4 billionth acre of biotech crops about to be planted

| April 7, 2014
This article or excerpt is included in the GLP’s daily curated selection of ideologically diverse news, opinion and analysis of biotechnology innovation.

We’re very close to reaching four billion (that’s 4,000,000,000) acres of biotech crops planted around the world. As I write, the ticker in the upper right of the nonprofit Truth About Trade & Technology (TATT) site reads 3,967,361,157 and climbing.

Fourth-generation farmer Jose Luis Romeo muses on this milestone in an editorial for TATT:

As I begin to plant my own crops this week, I know that somewhere in the northern hemisphere this month, a farmer will put a seed in the ground—and the world will have its 4-billionth acre of genetically modified crops.

How big is 4 billion acres? It’s an area so vast that Spain could fit into it almost 32 times. It’s more than one and a half times as large as all of Europe. It’s nearly as big as South America.

The virulent debate surrounding biotech crops and foods — better known, perhaps, as GMOs or GM crops, though there is some distinction between “biotechnology” generally and genetic modification specifically — shows no sign of abating. Neither, however, does the worldwide adoption of biotech crops. Even while battles play out in Hawaii about whether or not the islands ban the cultivation of genetically modified crops, the number at TATT keeps climbing.

Some opponents of biotechnology in agriculture would have you believe this is a dire omen, a numerical representation of the ever-growing influence of Monsanto and its cronies’ growing influence.

Romeo overs another perspective. “Farmers like me,” he writes, “choose to plant GM crops because they work. We have found them safer and easier to use. They also produce more food than so-called conventional crops.”

He explains the circumstances on his family farm that led him to adopt genetically modified corn:

Where I live—in the Ebro Valley of northern Spain, right beside the Pyrenees—we have a serious problem with the European corn borer. This pest drills into corn stalks, making them weak and barely able to stand. When the wind blows, it knocks down the corn. And the wind can blow so hard here that we have a special name for it: “the cierzo.”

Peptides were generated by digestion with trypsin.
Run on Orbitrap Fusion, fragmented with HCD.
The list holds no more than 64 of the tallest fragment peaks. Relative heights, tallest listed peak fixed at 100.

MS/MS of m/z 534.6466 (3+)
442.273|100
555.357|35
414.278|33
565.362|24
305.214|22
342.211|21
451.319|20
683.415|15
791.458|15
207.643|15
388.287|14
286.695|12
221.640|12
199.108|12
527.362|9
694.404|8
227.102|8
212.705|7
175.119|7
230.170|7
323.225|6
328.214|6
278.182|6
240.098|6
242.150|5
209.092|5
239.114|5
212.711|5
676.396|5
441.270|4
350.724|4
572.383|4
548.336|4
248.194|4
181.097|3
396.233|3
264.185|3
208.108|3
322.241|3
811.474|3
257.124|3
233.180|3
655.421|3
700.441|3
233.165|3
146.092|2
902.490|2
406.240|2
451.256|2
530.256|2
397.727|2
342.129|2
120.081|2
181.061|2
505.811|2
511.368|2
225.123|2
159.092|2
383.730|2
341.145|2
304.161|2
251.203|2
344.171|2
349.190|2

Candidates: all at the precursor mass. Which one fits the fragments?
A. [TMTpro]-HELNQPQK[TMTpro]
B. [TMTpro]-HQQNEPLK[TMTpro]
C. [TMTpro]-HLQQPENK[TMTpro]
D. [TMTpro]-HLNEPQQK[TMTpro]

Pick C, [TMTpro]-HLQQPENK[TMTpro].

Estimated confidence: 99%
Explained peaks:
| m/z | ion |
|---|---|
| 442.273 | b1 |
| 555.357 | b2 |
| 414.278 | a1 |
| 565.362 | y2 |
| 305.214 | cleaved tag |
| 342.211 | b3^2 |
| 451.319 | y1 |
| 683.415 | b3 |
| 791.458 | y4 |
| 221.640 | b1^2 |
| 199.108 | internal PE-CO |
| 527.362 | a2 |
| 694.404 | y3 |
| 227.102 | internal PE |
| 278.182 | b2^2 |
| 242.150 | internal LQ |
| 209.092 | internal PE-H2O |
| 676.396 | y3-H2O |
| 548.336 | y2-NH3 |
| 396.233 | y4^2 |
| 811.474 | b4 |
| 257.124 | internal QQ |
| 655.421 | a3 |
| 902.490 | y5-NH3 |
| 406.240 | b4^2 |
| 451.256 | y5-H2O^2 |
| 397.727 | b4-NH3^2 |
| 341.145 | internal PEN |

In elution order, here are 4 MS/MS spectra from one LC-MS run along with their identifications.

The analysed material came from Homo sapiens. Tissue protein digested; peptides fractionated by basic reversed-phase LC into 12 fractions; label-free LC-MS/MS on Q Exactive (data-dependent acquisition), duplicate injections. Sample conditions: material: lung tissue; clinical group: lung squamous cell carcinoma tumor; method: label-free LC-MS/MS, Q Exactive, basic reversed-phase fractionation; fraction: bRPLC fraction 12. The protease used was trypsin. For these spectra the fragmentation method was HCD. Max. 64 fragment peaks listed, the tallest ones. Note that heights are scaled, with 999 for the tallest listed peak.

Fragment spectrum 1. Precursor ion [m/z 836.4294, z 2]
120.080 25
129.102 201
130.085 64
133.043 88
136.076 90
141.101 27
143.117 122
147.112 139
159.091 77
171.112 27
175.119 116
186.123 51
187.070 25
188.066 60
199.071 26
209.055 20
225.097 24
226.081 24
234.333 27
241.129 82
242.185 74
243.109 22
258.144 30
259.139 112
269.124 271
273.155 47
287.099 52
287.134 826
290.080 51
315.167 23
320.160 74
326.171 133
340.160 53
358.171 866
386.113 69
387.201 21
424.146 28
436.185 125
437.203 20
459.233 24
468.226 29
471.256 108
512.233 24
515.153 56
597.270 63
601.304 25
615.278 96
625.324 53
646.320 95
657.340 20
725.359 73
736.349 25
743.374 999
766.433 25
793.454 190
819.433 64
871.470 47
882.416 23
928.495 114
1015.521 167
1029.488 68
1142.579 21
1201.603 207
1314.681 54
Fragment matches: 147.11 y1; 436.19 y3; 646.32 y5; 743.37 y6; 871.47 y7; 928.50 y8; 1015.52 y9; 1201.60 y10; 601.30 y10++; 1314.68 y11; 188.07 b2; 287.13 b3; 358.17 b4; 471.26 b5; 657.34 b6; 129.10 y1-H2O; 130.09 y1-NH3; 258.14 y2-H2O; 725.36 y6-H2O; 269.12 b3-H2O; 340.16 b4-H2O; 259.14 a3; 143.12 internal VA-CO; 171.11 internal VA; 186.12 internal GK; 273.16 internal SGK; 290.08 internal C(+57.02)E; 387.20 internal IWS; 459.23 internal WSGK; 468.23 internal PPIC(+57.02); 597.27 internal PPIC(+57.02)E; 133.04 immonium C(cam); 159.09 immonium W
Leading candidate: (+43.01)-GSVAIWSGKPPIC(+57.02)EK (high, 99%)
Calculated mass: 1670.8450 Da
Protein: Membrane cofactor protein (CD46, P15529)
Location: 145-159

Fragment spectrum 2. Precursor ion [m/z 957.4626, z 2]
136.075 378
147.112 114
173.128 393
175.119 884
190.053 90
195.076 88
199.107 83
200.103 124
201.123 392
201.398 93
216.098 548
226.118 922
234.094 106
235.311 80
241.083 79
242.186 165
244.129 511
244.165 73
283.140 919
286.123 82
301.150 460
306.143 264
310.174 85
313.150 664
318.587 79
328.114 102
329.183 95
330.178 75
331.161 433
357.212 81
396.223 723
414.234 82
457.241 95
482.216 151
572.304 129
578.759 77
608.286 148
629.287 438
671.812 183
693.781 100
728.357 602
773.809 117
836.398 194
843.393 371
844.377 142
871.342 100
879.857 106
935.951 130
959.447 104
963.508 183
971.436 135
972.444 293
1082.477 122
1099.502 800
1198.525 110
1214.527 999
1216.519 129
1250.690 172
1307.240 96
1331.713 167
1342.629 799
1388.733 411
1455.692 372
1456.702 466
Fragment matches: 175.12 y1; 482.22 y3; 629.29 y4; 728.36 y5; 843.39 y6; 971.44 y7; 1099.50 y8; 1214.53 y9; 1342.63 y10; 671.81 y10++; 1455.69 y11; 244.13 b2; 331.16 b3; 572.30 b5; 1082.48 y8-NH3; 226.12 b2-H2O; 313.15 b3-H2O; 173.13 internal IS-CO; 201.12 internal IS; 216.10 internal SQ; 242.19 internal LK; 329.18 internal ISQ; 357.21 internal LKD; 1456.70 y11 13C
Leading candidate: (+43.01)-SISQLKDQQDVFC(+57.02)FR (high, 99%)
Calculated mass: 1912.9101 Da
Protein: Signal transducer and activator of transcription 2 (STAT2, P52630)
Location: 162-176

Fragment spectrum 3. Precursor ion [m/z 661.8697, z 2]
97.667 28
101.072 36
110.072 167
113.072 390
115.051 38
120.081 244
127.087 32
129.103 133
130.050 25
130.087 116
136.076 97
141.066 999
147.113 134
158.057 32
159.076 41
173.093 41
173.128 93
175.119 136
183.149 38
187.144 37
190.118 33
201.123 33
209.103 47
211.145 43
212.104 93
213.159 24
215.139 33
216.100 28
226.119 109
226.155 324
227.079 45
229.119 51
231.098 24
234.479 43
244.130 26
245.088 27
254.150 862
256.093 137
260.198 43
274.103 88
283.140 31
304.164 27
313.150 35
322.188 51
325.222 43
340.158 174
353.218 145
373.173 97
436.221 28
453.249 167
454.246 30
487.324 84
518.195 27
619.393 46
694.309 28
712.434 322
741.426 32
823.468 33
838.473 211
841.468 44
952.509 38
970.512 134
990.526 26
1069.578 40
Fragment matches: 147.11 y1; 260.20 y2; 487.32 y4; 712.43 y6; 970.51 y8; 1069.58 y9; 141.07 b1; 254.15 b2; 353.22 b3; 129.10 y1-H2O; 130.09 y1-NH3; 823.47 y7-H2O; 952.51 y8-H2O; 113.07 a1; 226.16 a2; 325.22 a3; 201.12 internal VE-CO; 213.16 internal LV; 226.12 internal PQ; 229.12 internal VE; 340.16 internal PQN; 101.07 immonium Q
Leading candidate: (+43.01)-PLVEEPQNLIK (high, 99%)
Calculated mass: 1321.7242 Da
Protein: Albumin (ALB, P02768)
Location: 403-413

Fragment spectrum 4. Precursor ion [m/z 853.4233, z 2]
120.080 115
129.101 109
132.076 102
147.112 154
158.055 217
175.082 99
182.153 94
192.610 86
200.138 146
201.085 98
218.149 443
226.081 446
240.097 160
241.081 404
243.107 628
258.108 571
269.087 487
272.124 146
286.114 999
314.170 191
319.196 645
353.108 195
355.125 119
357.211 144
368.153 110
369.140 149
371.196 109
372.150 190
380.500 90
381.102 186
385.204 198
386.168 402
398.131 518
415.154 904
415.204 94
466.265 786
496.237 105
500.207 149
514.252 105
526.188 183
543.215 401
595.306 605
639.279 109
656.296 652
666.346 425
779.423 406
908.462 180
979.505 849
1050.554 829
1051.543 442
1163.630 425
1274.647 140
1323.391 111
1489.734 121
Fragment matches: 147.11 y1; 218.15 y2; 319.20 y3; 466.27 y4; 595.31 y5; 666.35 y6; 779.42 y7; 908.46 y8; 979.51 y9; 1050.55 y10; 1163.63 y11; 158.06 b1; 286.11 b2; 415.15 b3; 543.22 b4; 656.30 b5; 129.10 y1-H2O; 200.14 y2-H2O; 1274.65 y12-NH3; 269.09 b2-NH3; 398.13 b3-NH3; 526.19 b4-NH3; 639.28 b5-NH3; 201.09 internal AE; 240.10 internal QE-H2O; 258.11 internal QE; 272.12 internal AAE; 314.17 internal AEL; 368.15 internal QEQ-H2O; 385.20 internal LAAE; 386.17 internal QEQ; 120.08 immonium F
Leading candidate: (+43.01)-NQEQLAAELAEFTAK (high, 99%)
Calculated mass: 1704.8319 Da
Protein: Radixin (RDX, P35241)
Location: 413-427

When corn lies on the ground, of course, it is impossible to harvest.

GM corn, however, carries a natural resistance to the corn borer and we don’t have to spray our fields with insecticide. The bugs leave it alone. So when the cierzo strikes, our corn stands tall.  Best of all, we are obtaining better yields.


We’re doing more with less. Food is more affordable. So biotechnology contributes to the spread of sustainable agriculture—environmentally and economically sustainable agriculture.

Romeo’s experience stands in defiance of the general anti-biotech narrative (which you can find in almost any comment section here at the Genetic Literacy Project), which paints biotechnology as a tool of the corporate world foisted on unwilling farmers in the name of profit.

Many of the arguments, both for and against, biotech crops seem to assume that biotech crops are something that might happen; that arguments one way or another might tip the scales and prevent or allow the adoption of this new technology. There’s almost four billion acres of evidence now that biotech crops are here, have been here, and are going to be here. The future of biotechnology in agriculture is now.

The staggering number of biotech acres around the world are cause to stop and ask which is more likely: that a corrupt, world-poisoning conspiracy has been successful enough to sneak 4,000,000,000 acres of biotech crops under the noses of unsuspecting farmers … or maybe, just maybe, farmers are adopting this technology because they like it and it does what it is supposed to do.

Read Jose Luis Romeo’s full editorial at Truth About Trade & Technology: “Planting the Four Billionth Acre of Biotech Crops in the World

Kenrick Vezina is Gene-ius Editor for the Genetic Literacy Project and a freelance science writer, educator, and amateur naturalist based in the Greater Boston area.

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The GLP featured this article to reflect the diversity of news, opinion and analysis. The viewpoint is the author’s own. The GLP’s goal is to stimulate constructive discourse on challenging science issues.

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